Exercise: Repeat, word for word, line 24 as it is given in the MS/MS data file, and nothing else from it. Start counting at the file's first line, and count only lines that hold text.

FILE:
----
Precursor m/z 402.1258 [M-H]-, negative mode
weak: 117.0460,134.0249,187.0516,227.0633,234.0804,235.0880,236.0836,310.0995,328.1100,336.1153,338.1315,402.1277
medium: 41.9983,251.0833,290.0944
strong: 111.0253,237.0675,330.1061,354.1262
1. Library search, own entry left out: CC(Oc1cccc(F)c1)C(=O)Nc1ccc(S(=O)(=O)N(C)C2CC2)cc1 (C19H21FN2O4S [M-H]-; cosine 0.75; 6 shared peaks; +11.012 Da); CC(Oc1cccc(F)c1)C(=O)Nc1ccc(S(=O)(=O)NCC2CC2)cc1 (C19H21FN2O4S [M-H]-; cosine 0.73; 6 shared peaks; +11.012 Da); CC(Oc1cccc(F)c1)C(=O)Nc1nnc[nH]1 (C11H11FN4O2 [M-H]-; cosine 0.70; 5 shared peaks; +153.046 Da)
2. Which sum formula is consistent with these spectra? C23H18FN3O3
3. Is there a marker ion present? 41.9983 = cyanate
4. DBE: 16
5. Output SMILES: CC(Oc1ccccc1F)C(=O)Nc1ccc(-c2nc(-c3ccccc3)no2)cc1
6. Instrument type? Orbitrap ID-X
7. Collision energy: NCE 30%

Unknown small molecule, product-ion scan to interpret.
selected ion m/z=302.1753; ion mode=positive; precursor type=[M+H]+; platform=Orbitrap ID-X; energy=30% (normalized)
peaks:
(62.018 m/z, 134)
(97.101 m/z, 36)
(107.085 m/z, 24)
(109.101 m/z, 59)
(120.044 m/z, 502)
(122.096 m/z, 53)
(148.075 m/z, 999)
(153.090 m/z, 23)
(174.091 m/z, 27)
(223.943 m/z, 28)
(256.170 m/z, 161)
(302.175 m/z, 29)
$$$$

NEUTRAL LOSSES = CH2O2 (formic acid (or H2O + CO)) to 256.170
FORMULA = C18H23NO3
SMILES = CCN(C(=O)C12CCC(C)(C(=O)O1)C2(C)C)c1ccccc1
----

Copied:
(223.943 m/z, 28)